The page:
J: Especially if it’s friends who live in NYC. You never feel truly alone or unsupervised. And then you go somewhere where, like you said, it feels like you enter this world, this bubble.

D: You’re on 18 acres. No one can get to you.

J: Absolutely. I’m taking my top off.

D: So bourbon is a perfect sort of elixir for all things Bluestone Manor.

J: Yeah. Like you said, it’s a very cohesive brand, which is about having a nice home where bad things happen.

D: Naughty things happen. I don’t think bad is a good word.

J: Naughty is a much better word. A nice home where naughty things happen.

D: The great thing about Bluestone Manor is that you never know what character is going to walk in the door. I remember my friend Greg Cleo said to me, “I don’t know where these people turn up.” The craziest people show up. Come on in. Someone walks through the cornfields, I’m like, “Sure.”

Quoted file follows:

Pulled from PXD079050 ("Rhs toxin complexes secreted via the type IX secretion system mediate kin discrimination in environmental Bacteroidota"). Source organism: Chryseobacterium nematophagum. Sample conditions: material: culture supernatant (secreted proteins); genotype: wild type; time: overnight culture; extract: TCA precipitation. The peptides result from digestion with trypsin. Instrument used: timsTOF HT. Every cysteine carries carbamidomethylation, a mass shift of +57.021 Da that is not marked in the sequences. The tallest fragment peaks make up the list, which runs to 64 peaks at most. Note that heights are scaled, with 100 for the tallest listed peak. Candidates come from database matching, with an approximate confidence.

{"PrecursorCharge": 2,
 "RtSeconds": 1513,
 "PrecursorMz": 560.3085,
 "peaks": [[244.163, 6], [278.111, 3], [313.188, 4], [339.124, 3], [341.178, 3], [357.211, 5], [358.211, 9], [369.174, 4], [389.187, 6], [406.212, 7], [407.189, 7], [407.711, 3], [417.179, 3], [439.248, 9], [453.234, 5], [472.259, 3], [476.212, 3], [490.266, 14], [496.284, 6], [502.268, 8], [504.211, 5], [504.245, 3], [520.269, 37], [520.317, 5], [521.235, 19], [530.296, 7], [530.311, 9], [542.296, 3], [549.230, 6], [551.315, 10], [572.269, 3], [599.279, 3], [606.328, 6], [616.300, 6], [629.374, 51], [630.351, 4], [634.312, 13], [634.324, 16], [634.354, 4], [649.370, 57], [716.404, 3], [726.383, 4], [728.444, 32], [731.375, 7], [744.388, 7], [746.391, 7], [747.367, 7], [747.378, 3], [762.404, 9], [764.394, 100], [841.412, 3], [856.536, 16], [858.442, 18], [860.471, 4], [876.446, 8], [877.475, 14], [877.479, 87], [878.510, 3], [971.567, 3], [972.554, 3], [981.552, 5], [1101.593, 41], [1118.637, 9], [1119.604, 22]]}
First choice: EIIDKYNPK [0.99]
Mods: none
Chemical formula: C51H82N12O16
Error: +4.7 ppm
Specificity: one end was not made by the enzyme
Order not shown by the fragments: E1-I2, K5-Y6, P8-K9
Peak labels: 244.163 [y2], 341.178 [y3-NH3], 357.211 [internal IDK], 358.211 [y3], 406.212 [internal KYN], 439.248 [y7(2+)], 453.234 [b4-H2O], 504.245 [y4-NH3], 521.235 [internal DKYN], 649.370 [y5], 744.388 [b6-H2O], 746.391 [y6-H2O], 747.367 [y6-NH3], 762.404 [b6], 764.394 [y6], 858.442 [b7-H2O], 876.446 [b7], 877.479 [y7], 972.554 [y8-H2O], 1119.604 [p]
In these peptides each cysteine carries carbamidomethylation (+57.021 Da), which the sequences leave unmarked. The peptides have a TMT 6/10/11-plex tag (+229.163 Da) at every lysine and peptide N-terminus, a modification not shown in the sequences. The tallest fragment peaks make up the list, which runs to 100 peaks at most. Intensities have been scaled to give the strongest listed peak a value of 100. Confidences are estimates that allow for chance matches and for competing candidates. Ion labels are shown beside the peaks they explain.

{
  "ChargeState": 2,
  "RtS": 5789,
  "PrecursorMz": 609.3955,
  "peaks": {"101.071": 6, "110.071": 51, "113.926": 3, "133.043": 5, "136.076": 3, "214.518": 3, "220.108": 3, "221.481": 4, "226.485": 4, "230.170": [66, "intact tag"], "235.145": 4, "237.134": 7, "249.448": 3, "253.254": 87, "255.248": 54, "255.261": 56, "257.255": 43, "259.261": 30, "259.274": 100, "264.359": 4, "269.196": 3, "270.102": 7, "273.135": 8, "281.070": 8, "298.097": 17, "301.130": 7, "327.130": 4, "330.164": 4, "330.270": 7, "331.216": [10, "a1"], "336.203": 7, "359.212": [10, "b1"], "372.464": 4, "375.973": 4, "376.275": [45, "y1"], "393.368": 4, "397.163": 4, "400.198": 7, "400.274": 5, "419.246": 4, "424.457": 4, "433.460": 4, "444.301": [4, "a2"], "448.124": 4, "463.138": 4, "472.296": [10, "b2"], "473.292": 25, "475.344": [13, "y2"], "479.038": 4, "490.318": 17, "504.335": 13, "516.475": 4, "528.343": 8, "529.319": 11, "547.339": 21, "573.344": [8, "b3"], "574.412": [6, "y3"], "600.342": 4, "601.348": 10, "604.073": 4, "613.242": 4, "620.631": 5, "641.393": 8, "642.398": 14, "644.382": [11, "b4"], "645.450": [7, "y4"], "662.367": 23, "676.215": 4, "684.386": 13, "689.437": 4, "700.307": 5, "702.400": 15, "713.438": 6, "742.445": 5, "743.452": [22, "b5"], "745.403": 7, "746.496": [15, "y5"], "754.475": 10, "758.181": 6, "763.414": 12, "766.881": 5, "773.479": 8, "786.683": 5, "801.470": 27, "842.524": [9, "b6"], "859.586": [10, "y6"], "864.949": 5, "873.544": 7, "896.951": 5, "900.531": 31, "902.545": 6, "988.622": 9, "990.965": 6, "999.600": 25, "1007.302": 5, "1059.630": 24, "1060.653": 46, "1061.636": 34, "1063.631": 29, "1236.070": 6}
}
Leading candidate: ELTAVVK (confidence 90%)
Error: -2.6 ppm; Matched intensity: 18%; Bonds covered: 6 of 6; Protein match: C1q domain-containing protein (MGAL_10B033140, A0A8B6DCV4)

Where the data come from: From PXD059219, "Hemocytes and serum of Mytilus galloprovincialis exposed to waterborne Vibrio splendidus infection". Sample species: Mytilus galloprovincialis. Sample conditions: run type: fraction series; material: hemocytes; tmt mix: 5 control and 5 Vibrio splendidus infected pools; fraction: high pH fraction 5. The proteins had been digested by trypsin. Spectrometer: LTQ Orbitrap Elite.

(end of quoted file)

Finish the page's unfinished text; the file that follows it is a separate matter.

J: That’s the beginning of a horror movie.

D: Can I tell you stories? It’s a true story, swear to God. One night I’m having a party. Swear to God this is true. So we’re having a great time. We’re all inside. It’s fall time and we got the fires roaring. We’ve all had dinner and now we’re all dancing and doing all that kind of stuff. And I have these beautiful, huge French doors that go out to the gardens. So my brother’s there and my brother, Johnny, is a big prankster. I’m standing in front of the French windows and this person’s banging on the windows. So my friend Mona, who’s in front of me, says, “Oh my God, someone’s banging to get into the house.” I said, “Oh, don’t worry about it. It’s my brother Johnny.” And then Johnny walks to the door and says, “Hey, Dorinda, do you want another drink?” Literally I couldn’t move.

J: No, that’s so scary.

D: The person was plastered, at my window banging to get in. It was someone I didn’t know. We had to call the police. And he literally ran through the cornfields. Swear to God. And he got away.

J: That’s so f*cked up.